An object exposed to its resonant frequency will vibrate in sympathy with the sound. The wavefronts pushing on the object will arrive at just the right time to nudge the object with greater and greater amplitude each cycle. A good analogy is pushing a friend on a swing. If you push at random times, you will not be able to get your friend moving very well; if you push at a specific time in each swing, the swings will get higher and higher.
The easiest way to find the resonant frequencies is to place the object next to a speaker and also place a microphone attached to an oscilloscope next to the object. Have the speaker play a tone at a given volume, and then without changing the volume slowly change the pitch (or frequency). If you watch the oscilloscope you will notice that at certain frequencies the amplitude of the wave, which is proportional to the volume of the sound being picked up by the microphone, will be greater than at surrounding frequencies. These are the resonant frequencies, and are detectable as the sound energy absorbed by the object is re-emitted more efficiently at these pitches.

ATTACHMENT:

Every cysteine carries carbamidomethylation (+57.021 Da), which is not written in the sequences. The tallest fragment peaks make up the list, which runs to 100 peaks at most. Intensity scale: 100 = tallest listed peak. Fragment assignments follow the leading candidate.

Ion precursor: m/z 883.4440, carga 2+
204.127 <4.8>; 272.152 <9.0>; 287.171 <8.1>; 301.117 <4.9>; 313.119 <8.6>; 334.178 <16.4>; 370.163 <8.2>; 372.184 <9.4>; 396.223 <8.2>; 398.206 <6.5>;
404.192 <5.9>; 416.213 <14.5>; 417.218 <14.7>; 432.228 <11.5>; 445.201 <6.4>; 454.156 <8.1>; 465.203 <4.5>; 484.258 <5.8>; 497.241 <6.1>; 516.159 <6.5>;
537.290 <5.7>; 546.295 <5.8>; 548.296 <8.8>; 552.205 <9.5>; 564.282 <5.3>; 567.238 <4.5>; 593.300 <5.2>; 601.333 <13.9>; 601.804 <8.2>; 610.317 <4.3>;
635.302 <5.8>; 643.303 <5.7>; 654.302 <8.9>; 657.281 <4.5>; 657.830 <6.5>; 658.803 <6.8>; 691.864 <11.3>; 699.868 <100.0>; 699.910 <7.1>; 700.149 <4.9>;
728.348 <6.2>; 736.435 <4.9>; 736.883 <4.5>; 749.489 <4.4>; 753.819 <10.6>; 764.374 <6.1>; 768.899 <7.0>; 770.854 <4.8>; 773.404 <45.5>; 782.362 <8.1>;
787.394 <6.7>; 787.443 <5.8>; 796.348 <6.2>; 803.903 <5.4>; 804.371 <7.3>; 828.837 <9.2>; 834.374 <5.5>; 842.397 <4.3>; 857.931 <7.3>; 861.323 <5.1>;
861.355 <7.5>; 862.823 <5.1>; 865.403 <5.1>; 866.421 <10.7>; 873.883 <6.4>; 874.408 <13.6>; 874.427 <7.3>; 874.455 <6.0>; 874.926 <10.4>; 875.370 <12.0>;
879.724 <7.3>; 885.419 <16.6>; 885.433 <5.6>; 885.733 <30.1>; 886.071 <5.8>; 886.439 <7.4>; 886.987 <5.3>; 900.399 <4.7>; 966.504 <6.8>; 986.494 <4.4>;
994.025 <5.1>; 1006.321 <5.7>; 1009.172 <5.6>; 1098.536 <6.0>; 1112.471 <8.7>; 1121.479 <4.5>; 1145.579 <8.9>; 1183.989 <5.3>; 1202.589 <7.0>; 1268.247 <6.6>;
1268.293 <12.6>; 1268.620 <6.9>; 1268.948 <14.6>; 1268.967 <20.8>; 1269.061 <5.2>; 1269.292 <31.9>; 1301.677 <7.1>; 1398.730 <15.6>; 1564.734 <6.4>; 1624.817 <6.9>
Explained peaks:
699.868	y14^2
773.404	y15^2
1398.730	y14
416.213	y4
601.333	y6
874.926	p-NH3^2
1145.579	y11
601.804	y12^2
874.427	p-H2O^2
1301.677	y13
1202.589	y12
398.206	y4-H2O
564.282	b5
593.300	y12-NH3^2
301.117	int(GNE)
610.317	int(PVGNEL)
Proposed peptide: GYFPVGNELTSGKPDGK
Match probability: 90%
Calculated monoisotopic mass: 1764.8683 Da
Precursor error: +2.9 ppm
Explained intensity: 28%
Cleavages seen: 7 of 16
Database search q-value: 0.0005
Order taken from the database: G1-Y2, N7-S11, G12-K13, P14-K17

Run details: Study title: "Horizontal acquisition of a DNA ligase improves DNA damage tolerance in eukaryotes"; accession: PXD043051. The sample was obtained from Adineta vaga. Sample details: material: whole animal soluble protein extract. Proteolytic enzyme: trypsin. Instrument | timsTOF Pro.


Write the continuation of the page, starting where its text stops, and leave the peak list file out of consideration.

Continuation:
Note that you can perform the same procedure, albeit less precisely, in a low-tech way: try holding a large bowl, or coffee can, or some other object that you are hoping to make resonate, in front of your face. Slowly sing a tone with increasing pitch. If there is a resonant frequency in the audible range, you should be able to hear the tone emitted back to your ears at that pitch. Or if you have a piano available to you, try singing into the piano and you'll see the strings vibrate when you sing their resonant frequencies.
Rob Landolfi, Science Teacher, Washington, DC
'Science is facts; just as houses are made of stones, so is science made of facts; but a pile of stones is not a house and a collection of facts is not necessarily science.'